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What does a ‘tech lead’ do on a software project?

When we’re deciding how to resource a Softwire project, we’ll almost always have a technical lead on it. We sometimes get asked how this tech lead role differs from a developer, and what the person’s responsibilities are.

To help answer these queries, I wanted to provide an overview of the key differences between a developer and a technical lead, and also outline how we choose who to promote into tech lead roles.

The tech lead has overall technical responsibility

A tech lead needs to take responsibility for the technical integrity of a piece of software. Although there will be a project manager (perhaps called a delivery lead or Scrum Master) who’s responsible for delivery to the business, they may be non-technical, or be too busy elsewhere to personally validate the quality of the deliverables.

Where a developer can focus solely on coding their own components well, the buck for overall technical quality stops with the tech lead. This means the tech lead needs to take responsibility for the output of each developer. If something goes wrong, they can’t simply say ‘but George coded that part!’.

  • The tech lead requires broader expertise than a developer – A developer will often work on a particular area, usually one in which they have specific expertise. The technical lead, on the other hand, must know about all areas of the delivery, including testing and rollout strategy.
  • The tech lead needs to train and mentor developers – If someone is going to be the tech lead for a longer period of time with the same developers, they’ll also be the one training and mentoring them in order to get the best long-term team output.
  • The tech lead must be adept at managing differences of opinion – Debate over how to solve particular issues on a project needs to be encouraged. You want your developers contributing their ideas on how best to do things. Most of the time, this will be calm and measured. But if conflicts do arise, it will fall on the tech lead to calm the situation and help reach a resolution – or make the final decision if there isn’t consensus. In these situations, you also want your tech lead to be ensuring that all views get heard, and that it isn’t simply those who shout loudest who get their way.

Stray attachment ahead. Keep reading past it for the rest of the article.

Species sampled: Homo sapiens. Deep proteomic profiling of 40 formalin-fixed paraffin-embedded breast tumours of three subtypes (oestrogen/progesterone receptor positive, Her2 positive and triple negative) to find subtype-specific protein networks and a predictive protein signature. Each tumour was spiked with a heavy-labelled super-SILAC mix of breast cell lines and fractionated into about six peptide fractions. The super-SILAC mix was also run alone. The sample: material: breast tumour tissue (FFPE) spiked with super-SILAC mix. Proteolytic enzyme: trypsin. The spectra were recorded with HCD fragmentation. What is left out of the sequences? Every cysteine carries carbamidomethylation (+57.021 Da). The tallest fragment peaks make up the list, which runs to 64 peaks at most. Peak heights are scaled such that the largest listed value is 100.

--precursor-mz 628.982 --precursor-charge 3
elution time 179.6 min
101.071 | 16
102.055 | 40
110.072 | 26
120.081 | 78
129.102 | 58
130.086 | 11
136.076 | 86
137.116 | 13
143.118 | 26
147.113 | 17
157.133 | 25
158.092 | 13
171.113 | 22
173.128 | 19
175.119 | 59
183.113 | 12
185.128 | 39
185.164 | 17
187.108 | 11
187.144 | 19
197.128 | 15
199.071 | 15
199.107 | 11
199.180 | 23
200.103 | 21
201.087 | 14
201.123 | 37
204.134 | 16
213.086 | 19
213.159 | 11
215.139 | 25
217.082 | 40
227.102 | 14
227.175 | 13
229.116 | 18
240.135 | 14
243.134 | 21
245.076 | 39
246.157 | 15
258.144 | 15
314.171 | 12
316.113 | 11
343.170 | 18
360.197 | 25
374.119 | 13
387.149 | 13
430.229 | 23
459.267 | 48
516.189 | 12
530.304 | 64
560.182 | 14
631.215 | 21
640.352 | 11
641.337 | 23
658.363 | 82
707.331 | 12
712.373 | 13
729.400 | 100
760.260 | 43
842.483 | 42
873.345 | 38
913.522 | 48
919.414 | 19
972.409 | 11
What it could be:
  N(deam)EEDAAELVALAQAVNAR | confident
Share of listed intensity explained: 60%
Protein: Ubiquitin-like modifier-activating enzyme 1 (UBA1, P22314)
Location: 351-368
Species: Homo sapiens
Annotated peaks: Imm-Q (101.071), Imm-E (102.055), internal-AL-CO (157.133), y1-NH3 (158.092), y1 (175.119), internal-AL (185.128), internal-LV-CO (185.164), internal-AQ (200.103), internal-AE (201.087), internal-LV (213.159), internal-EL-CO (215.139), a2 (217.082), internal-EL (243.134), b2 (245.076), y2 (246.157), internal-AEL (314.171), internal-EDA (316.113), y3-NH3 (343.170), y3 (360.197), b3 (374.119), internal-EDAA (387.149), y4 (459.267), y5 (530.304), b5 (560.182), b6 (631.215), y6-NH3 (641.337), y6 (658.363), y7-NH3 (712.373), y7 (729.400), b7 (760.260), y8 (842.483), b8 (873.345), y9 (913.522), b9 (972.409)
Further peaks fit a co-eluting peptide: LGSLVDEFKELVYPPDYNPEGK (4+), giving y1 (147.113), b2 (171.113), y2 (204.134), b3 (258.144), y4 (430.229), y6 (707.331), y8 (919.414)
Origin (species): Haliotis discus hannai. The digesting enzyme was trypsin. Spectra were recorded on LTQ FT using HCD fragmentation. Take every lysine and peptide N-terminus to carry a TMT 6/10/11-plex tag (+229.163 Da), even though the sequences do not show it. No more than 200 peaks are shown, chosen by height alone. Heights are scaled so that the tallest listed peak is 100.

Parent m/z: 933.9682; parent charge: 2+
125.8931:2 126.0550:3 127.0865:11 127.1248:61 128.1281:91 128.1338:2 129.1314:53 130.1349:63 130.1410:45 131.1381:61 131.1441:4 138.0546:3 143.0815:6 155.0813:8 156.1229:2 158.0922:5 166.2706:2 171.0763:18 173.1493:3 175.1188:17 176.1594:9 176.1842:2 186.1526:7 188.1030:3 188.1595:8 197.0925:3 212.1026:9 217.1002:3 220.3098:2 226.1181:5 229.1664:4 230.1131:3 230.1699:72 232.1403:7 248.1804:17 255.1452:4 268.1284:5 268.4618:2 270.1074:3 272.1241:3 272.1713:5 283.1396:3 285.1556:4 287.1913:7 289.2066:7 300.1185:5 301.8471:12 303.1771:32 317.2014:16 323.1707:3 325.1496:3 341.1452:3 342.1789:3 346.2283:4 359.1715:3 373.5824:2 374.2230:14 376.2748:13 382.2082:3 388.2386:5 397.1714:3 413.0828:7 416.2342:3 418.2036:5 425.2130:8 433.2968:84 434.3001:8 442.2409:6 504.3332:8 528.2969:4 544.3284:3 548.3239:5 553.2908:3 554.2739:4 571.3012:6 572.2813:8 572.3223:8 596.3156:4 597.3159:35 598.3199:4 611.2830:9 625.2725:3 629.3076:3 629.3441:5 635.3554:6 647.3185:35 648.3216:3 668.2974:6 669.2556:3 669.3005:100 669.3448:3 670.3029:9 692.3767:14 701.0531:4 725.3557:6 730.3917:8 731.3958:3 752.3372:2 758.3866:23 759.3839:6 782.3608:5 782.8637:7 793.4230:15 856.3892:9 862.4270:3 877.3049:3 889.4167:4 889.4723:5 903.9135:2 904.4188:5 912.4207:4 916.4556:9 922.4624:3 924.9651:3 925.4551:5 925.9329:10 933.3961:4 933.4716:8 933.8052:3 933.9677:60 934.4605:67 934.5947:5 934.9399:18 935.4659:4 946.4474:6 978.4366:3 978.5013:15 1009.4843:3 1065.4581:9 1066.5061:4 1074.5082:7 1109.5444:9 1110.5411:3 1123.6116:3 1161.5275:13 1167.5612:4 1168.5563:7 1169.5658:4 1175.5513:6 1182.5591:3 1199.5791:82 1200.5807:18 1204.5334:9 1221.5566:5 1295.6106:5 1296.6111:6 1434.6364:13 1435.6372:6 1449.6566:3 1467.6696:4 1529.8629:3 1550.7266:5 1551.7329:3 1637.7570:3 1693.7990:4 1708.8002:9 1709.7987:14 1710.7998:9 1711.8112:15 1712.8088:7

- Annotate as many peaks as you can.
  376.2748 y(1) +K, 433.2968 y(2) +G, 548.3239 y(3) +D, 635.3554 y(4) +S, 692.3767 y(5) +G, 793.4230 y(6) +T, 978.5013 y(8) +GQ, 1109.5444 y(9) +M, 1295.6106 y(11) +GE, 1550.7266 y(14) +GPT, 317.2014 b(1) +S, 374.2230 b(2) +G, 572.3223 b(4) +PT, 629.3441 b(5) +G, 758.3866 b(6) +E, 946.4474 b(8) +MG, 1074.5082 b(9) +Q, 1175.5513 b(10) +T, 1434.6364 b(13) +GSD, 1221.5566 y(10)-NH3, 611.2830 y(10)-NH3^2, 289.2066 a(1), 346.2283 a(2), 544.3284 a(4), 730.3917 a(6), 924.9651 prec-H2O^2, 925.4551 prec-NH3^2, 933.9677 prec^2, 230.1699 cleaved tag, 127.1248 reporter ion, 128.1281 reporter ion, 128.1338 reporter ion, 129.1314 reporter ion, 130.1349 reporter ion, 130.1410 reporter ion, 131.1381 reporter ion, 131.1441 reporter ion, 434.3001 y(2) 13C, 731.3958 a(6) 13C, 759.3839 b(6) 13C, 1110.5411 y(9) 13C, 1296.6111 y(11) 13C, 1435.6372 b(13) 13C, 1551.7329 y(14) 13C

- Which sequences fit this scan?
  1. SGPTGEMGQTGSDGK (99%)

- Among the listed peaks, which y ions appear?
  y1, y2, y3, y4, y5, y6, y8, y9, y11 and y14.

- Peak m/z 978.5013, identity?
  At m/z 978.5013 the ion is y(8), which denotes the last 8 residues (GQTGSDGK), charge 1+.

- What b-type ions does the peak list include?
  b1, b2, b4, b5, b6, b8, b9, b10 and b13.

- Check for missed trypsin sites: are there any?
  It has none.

How we choose which developers to promote to tech leads

The fact that a person can demonstrate the key skills of a technical lead while working as a developer, makes it relatively straightforward for us to judge who to promote into this role.

Some of the areas we look for include:

  • Proactive approach to problem-solving: does the person spot problems, assess possible solutions in the context of the project, and present them to their tech lead and/or project manager? As part of this, do they offer to take responsibility for delivering the solutions they’ve identified?
  • Customer interaction: There will almost always be non-technical restrictions to get around, to be able to get the right technical solution. How does the developer go about liaising with client stakeholders on these matters? Alternatively, do they work constructively with their project manager/delivery lead to get them to speak to the customer on the developer’s behalf?
  • Technical expertise: Do they seek to become an expert in a particular technology, help others with their technical queries, and assist in setting the project’s technical direction?
  • How others perceive them: Do colleagues trust and rely on them?

Being able to see how well our developers are demonstrating these traits means we’re not taking a plunge into the unknown when we appoint our tech leads. For our customers, this means they can have the confidence that the person with ultimate technical responsibility for their software has all the capabilities necessary to make it a success.

This article is based on a chapter from my book, Galvanising the Geeks. You can buy Galvanising the Geeks on my website.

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